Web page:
Nigeria’s finance minister on Wednesday downgraded growth forecasts for 2015 and proposed a modest cut in spending as Africa’s top economy tries to respond to plummeting global crude prices.
Finance Minister Ngozi Okonjo-Iweala said an earlier estimate for 2015 gross domestic product growth of 6.35% had been lowered to 5.5%. Based on the revised growth forecast and a reduced benchmark oil price of $65 (€52) per barrel — down from $78 earlier this year — Ms Okonjo-Iweala called for a reduction in government spending next year.
“We have an expenditure of 4.3-trillion naira ($24bn) for 2015, down from 4.6-trillion naira in 2014,” she said after presenting the measures to both houses of parliament. The minister’s proposals, which must be approved by MPs, were the latest sign that Nigeria is facing an acute revenue crunch caused by the collapsing global oil market.
“This budget really focuses on moving us to diversify the economy and raise non-oil revenue,” Ms Okonjo-Iweala said. She urged Nigerians “to begin thinking of the country (as) a non-oil country”.
Nigeria, one of Africa’s largest oil producers, depends on crude exports for 70% of government revenue and about 90% of its foreign exchange earnings. Brent crude closed below $60 per barrel on Wednesday in its lowest range since 2009.
Economists have broadly applauded Nigeria’s dramatic moves in responding to the crisis, including a devaluation of the naira, new taxes on luxury items and cutting the benchmark oil price used to guide spending. But some political watchers see trouble ahead for ruling People’s Democratic Party, with presidential and primary elections set for February 14.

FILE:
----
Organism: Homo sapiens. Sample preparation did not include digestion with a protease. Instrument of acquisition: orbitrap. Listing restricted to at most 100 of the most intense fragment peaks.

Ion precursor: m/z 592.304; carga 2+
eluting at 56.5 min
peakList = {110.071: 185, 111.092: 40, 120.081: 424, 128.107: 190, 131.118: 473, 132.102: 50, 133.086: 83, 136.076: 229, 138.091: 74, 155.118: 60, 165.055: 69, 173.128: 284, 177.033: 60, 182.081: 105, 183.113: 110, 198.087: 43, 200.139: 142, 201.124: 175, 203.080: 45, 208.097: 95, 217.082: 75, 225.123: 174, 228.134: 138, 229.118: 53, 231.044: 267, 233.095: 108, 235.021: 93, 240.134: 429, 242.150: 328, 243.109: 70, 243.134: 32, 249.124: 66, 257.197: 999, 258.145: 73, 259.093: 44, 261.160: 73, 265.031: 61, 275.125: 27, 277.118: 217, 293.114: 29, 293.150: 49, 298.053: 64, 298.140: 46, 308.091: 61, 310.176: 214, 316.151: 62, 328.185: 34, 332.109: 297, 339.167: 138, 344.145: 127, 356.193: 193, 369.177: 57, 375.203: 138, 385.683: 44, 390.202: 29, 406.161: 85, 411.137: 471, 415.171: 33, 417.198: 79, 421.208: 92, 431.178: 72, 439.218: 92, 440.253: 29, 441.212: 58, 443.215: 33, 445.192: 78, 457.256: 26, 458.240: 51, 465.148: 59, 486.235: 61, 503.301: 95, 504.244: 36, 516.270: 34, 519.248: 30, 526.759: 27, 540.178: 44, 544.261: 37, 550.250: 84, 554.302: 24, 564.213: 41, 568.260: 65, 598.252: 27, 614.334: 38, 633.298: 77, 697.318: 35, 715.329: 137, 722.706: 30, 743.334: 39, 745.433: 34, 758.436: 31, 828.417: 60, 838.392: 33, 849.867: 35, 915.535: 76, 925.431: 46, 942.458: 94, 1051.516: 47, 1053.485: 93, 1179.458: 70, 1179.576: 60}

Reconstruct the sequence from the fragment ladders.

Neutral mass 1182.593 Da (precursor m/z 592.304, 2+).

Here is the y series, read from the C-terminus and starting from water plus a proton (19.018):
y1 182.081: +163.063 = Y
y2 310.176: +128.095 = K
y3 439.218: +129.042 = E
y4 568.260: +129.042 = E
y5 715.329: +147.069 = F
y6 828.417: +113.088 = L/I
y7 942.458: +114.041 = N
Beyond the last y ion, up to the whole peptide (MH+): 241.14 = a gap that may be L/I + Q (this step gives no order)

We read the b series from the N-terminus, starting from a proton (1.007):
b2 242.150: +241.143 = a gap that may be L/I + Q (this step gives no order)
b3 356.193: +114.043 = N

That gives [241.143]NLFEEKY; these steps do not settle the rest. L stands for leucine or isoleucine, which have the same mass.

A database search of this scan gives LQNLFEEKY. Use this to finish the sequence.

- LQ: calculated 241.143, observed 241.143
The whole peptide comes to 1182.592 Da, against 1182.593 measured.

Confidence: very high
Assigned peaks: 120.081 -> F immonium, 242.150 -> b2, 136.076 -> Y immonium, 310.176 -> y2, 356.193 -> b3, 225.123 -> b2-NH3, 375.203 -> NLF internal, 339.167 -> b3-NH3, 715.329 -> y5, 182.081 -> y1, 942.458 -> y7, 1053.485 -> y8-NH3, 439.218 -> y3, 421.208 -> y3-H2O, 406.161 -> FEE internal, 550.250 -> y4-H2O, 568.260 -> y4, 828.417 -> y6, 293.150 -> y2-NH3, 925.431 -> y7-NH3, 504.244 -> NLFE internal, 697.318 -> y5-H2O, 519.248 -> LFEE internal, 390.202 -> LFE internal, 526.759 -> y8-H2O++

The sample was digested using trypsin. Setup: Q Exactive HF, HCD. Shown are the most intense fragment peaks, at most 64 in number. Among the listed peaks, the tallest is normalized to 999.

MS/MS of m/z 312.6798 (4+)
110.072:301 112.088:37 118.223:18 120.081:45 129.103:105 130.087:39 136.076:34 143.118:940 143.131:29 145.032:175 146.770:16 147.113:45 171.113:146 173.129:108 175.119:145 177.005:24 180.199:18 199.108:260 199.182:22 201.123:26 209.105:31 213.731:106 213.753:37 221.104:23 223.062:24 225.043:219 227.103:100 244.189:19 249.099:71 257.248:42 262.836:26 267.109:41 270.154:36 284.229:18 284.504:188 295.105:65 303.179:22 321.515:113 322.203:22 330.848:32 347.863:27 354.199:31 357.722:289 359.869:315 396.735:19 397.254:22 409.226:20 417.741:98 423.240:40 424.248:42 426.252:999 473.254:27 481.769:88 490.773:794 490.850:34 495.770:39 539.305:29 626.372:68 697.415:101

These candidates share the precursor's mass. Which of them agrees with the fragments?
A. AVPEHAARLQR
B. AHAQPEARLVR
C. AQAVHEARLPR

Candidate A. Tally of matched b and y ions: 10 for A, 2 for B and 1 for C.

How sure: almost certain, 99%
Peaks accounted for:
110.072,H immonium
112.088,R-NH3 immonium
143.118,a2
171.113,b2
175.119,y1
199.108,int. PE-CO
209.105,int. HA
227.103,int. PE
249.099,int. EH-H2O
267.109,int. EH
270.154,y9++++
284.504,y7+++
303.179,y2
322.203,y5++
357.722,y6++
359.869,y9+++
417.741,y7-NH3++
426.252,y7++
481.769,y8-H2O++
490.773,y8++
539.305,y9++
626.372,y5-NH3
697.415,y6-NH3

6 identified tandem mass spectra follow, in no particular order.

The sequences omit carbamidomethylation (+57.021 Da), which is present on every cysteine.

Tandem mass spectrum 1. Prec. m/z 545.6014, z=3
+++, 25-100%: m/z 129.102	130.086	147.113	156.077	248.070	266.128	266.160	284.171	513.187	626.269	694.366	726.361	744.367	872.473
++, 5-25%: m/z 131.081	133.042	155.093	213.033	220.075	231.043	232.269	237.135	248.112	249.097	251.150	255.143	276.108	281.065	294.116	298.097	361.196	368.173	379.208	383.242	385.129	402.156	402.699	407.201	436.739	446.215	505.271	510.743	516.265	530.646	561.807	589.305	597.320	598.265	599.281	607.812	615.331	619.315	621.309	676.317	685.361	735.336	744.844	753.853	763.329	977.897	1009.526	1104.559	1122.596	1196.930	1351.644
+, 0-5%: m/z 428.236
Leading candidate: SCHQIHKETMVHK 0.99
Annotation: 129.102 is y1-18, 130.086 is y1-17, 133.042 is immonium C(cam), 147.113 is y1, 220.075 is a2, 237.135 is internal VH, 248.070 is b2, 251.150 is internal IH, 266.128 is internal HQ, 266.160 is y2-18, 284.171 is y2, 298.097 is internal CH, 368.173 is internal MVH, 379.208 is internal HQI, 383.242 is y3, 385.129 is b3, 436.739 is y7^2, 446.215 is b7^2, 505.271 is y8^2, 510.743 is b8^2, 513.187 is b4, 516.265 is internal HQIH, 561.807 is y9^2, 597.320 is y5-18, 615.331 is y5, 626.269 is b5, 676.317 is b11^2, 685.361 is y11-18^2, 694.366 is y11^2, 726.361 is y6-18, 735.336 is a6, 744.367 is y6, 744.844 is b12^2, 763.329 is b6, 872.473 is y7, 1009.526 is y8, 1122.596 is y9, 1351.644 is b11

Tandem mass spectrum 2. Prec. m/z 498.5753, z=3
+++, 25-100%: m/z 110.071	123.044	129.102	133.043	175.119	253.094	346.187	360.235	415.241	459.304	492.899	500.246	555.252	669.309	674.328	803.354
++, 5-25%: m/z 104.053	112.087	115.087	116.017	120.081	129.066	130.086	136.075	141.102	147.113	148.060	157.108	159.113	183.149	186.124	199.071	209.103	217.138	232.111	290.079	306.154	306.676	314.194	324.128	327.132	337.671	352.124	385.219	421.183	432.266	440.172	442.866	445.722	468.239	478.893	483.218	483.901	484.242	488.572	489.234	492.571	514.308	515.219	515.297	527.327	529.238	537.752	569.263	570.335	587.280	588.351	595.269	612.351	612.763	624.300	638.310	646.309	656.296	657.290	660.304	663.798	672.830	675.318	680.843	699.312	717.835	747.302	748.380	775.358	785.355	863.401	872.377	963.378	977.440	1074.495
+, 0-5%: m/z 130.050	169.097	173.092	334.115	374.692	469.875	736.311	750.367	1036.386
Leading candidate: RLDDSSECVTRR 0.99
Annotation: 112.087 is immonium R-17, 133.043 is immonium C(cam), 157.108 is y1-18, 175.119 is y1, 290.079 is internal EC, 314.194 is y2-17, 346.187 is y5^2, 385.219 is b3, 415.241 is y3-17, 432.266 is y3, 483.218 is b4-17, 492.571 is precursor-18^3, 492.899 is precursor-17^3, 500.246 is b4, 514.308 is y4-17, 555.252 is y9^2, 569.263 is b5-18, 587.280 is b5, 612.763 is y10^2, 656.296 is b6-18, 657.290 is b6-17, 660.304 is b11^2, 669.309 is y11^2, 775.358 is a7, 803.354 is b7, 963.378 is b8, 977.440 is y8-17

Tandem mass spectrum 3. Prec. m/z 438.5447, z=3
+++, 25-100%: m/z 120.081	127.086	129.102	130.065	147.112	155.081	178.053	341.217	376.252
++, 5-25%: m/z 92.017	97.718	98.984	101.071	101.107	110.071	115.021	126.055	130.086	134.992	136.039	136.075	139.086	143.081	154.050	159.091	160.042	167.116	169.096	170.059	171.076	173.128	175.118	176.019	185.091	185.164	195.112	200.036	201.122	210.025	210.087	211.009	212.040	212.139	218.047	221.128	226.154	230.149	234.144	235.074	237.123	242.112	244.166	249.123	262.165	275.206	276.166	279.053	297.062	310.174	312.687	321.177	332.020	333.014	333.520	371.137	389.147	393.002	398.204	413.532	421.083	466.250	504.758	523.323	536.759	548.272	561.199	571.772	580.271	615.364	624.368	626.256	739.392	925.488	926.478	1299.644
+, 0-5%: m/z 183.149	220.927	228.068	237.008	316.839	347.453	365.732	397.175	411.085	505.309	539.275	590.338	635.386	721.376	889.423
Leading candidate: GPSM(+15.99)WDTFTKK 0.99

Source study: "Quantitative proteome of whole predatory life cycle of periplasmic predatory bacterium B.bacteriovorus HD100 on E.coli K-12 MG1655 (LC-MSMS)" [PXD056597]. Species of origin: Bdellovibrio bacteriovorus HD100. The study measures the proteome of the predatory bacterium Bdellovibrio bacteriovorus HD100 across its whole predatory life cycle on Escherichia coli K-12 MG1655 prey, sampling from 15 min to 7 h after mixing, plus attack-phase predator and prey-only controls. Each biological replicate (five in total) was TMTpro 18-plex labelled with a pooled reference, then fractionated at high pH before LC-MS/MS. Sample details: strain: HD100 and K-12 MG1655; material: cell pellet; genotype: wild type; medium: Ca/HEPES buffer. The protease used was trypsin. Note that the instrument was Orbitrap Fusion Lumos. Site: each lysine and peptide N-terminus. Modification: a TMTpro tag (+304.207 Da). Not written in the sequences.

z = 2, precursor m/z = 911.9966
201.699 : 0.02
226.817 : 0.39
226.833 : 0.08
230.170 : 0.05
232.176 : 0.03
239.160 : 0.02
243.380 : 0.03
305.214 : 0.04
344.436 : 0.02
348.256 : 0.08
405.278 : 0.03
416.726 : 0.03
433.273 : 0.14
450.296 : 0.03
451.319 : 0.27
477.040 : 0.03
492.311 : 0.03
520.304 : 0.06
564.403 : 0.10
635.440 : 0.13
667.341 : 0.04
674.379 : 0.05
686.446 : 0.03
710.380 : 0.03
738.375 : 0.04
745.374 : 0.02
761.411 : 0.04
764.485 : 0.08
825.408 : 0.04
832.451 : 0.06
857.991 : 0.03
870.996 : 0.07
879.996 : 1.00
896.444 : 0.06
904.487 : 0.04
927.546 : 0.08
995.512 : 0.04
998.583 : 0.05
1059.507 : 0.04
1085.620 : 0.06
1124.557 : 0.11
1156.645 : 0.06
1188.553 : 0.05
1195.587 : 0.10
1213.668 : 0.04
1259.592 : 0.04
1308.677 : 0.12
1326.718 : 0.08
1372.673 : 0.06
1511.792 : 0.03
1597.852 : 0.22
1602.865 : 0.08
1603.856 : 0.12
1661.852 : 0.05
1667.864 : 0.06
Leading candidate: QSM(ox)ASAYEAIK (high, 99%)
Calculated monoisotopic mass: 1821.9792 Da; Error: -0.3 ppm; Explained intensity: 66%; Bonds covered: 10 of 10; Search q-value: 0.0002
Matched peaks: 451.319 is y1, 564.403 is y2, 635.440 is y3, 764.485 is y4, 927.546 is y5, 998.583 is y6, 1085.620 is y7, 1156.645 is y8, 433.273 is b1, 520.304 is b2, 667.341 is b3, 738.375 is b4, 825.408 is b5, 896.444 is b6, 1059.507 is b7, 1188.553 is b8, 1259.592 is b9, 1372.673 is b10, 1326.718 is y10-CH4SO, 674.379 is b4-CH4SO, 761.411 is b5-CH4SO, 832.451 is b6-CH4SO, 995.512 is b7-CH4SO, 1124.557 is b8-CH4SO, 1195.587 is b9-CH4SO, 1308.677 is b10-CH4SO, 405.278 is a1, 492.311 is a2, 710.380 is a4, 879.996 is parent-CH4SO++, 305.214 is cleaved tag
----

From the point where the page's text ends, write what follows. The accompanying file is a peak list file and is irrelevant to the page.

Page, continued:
Analysts say the PDP has won every election since democracy was restored in 1999 partly by using public money to fund its campaigns and that depleted government coffers could hurt the party’s political fortunes. The finance minister has previously described the falling oil market as “a serious challenge”.
President Goodluck Jonathan has tried to tell voters that he is the best candidate to sustain economic growth and is facing an opposition party led by former military dictator Muhammadu Buhari, whose economic credentials have been questioned.
Graft scandals, most recently a claim by a former central bank governor that between $10bn-$20bn owed to state coffers by the national oil company were not remitted, have fuelled public anger. The government has promised an audit.
Mr Buhari has growing appeal among an intellectual class in whose minds he has taken on almost messianic qualities as the man who can save Nigeria. Others remember less celebrated bits of his past — like crackdowns on press freedom and detaining political opponents without charge. Either way, he will also prove a divisive figure in a vote in which ethnic and religious sentiments remain paramount.
“People love him or they hate him. There’s no middle ground,” said Kayode Akindele, CEO of consultancy 46 Parallels.
His image as a sandal-wearing ascetic has appeal in a nation where power and champagne-swigging wealth often go hand in hand.
“He does not love money. He does not care about making money. This is what Nigeria needs of a leader,” said Haruna Mohammed Yogara, an opposition All Progressives Congress (APC) official who voted for Mr Buhari to represent the party in the primaries.
At the same time, the government’s failure to quell an Islamist uprising in the northeast has heightened the former general’s appeal as a military strongman, a type Nigerians were sick of when democracy returned in 1999 after decades of army rule.
Mr Buhari’s message is simple: Nigeria’s two biggest ills are corruption and insecurity, and he cracked down on both in 1983.
“He’s been tested on both issues before and he passed,” APC Senator Babafemi Ojudu said.